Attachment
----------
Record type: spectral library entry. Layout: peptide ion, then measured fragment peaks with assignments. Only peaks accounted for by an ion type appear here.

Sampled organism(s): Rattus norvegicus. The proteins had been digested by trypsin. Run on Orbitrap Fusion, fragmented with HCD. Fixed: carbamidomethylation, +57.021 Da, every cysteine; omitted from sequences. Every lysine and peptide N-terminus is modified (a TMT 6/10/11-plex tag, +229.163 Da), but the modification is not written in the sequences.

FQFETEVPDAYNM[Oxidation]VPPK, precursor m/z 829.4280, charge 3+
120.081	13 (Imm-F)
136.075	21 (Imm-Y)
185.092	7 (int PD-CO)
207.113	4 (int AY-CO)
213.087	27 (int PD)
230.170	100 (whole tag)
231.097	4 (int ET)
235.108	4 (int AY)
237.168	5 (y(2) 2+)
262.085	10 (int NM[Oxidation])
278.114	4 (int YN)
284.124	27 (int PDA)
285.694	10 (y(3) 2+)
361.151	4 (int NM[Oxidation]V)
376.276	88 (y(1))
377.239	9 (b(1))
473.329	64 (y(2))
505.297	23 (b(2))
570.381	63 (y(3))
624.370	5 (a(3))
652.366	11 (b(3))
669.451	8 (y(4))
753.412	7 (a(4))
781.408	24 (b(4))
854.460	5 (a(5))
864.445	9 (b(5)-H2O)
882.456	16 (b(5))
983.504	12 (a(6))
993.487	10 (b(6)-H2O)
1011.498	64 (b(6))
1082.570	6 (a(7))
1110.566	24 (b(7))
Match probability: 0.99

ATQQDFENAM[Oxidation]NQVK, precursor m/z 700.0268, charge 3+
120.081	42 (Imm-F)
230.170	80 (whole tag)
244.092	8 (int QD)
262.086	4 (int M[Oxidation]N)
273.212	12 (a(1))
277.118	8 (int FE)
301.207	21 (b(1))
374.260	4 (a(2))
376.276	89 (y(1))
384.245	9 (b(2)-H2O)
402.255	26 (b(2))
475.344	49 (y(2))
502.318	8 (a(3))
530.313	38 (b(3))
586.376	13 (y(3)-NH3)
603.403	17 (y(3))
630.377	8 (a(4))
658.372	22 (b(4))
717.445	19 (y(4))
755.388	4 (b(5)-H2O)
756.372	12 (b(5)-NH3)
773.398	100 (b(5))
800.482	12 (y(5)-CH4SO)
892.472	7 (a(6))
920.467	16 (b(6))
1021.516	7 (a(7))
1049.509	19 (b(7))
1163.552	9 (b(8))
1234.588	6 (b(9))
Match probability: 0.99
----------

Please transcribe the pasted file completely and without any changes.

Record type: spectral library entry. Layout: peptide ion, then measured fragment peaks with assignments. Only peaks accounted for by an ion type appear here.

Sampled organism(s): Rattus norvegicus. The proteins had been digested by trypsin. Run on Orbitrap Fusion, fragmented with HCD. Fixed: carbamidomethylation, +57.021 Da, every cysteine; omitted from sequences. Every lysine and peptide N-terminus is modified (a TMT 6/10/11-plex tag, +229.163 Da), but the modification is not written in the sequences.

FQFETEVPDAYNM[Oxidation]VPPK, precursor m/z 829.4280, charge 3+
120.081	13 (Imm-F)
136.075	21 (Imm-Y)
185.092	7 (int PD-CO)
207.113	4 (int AY-CO)
213.087	27 (int PD)
230.170	100 (whole tag)
231.097	4 (int ET)
235.108	4 (int AY)
237.168	5 (y(2) 2+)
262.085	10 (int NM[Oxidation])
278.114	4 (int YN)
284.124	27 (int PDA)
285.694	10 (y(3) 2+)
361.151	4 (int NM[Oxidation]V)
376.276	88 (y(1))
377.239	9 (b(1))
473.329	64 (y(2))
505.297	23 (b(2))
570.381	63 (y(3))
624.370	5 (a(3))
652.366	11 (b(3))
669.451	8 (y(4))
753.412	7 (a(4))
781.408	24 (b(4))
854.460	5 (a(5))
864.445	9 (b(5)-H2O)
882.456	16 (b(5))
983.504	12 (a(6))
993.487	10 (b(6)-H2O)
1011.498	64 (b(6))
1082.570	6 (a(7))
1110.566	24 (b(7))
Match probability: 0.99

ATQQDFENAM[Oxidation]NQVK, precursor m/z 700.0268, charge 3+
120.081	42 (Imm-F)
230.170	80 (whole tag)
244.092	8 (int QD)
262.086	4 (int M[Oxidation]N)
273.212	12 (a(1))
277.118	8 (int FE)
301.207	21 (b(1))
374.260	4 (a(2))
376.276	89 (y(1))
384.245	9 (b(2)-H2O)
402.255	26 (b(2))
475.344	49 (y(2))
502.318	8 (a(3))
530.313	38 (b(3))
586.376	13 (y(3)-NH3)
603.403	17 (y(3))
630.377	8 (a(4))
658.372	22 (b(4))
717.445	19 (y(4))
755.388	4 (b(5)-H2O)
756.372	12 (b(5)-NH3)
773.398	100 (b(5))
800.482	12 (y(5)-CH4SO)
892.472	7 (a(6))
920.467	16 (b(6))
1021.516	7 (a(7))
1049.509	19 (b(7))
1163.552	9 (b(8))
1234.588	6 (b(9))
Match probability: 0.99